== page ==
• KOSAKI Motohiro's avatar
    vmscan: kill prev_priority completely · 25edde03
    KOSAKI Motohiro authored
    Since 2.6.28 zone->prev_priority is unused. Then it can be removed
    safely. It reduce stack usage slightly.
    Now I have to say that I'm sorry. 2 years ago, I thought prev_priority
    can be integrate again, it's useful. but four (or more) times trying
    haven't got good performance number. Thus I give up such approach.
    The rest of this changelog is notes on prev_priority and why it existed in
    the first place and why it might be not necessary any more. This information
    is based heavily on discussions between Andrew Morton, Rik van Riel and
    Kosaki Motohiro who is heavily quotes from.
    Historically prev_priority was important because it determined when the VM
    would start unmapping PTE pages. i.e. there are no balances of note within
    the VM, Anon vs File and Mapped vs Unmapped. Without prev_priority, there
    is a potential risk of unnecessarily increasing minor faults as a large
    amount of read activity of use-once pages could push mapped pages to the
    end of the LRU and get unmapped.
    There is no proof this is still a problem but currently it is not considered
    to be. Active files are not deactivated if the active file list is smaller
    than the inactive list reducing the liklihood that file-mapped pages are
    being pushed off the LRU and referenced executable pages are kept on the
    active list to avoid them getting pushed out by read activity.
    Even if it is a problem, prev_priority prev_priority wouldn't works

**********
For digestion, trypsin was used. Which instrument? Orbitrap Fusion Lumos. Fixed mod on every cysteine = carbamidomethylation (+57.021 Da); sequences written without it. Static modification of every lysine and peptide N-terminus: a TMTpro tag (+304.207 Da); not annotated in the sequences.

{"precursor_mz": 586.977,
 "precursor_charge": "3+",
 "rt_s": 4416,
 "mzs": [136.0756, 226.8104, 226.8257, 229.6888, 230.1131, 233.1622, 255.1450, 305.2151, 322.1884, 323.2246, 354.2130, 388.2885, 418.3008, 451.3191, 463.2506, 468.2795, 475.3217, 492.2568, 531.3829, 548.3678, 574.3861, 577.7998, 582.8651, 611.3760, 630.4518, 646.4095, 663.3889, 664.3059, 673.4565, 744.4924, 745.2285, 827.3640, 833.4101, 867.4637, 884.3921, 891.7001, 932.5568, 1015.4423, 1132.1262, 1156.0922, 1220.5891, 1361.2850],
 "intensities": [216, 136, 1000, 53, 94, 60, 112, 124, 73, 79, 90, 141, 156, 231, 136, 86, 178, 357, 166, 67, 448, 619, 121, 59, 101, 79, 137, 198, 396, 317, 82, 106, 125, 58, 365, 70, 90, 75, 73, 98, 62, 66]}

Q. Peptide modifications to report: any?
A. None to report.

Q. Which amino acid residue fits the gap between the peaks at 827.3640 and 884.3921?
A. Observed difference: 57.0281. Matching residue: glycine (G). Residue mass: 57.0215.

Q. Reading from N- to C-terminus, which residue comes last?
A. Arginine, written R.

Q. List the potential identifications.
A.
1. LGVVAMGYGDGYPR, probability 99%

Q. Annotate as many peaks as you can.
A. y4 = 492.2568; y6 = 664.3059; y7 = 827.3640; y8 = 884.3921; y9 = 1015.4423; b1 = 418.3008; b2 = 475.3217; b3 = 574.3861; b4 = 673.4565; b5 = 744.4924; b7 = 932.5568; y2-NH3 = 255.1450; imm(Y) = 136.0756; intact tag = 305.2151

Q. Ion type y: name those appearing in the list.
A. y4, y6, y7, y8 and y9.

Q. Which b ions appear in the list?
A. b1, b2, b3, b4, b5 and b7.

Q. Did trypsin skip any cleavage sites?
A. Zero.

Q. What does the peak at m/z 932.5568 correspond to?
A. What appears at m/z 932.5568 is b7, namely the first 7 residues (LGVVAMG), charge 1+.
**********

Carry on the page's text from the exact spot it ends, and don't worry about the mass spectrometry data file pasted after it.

nowadays. First of all, current vmscan still a lot of UP centric code. it
    expose some weakness on some dozens CPUs machine. I think we need more and
    more improvement.
    The problem is, current vmscan mix up per-system-pressure, per-zone-pressure
    and per-task-pressure a bit. example, prev_priority try to boost priority to
    other concurrent priority. but if the another task have mempolicy restriction,
    it is unnecessary, but also makes wrong big latency and exceeding reclaim.
    per-task based priority + prev_priority adjustment make the emulation of
    per-system pressure. but it have two issue 1) too rough and brutal emulation
    2) we need per-zone pressure, not per-system.
    Another example, currently DEF_PRIORITY is 12. it mean the lru rotate about
    2 cycle (1/4096 + 1/2048 + 1/1024 + .. + 1) before invoking OOM-Killer.
    but if 10,0000 thrreads enter DEF_PRIORITY reclaim at the same time, the
    system have higher memory pressure than priority==0 (1/4096*10,000 > 2).
    prev_priority can't solve such multithreads workload issue. In other word,
    prev_priority concept assume the sysmtem don't have lots threads."
    Signed-off-by: default avatarKOSAKI Motohiro <kosaki.motohiro@jp.fujitsu.com>
    Signed-off-by: default avatarMel Gorman <mel@csn.ul.ie>
    Reviewed-by: default avatarJohannes Weiner <hannes@cmpxchg.org>
    Reviewed-by: default avatarRik van Riel <riel@redhat.com>
    Cc: Dave Chinner <david@fromorbit.com>
    Cc: Chris Mason <chris.mason@oracle.com>
    Cc: Nick Piggin <npiggin@suse.de>
    Cc: Rik van Riel <riel@redhat.com>
    Cc: Johannes Weiner <hannes@cmpxchg.org>
    Cc: Christoph Hellwig <hch@infradead.org>
    Cc: KAMEZAWA Hiroyuki <kamezawa.hiroyu@jp.fujitsu.com>
    Cc: KOSAKI Motohiro <kosaki.motohiro@jp.fujitsu.com>
    Cc: Andrea Arcangeli <aarcange@redhat.com>
    Cc: Michael Rubin <mrubin@google.com>
    Signed-off-by: default avatarAndrew Morton <akpm@linux-foundation.org>
    Signed-off-by: default avatarLinus Torvalds <torvalds@linux-foundation.org>
page_alloc.c 151 KB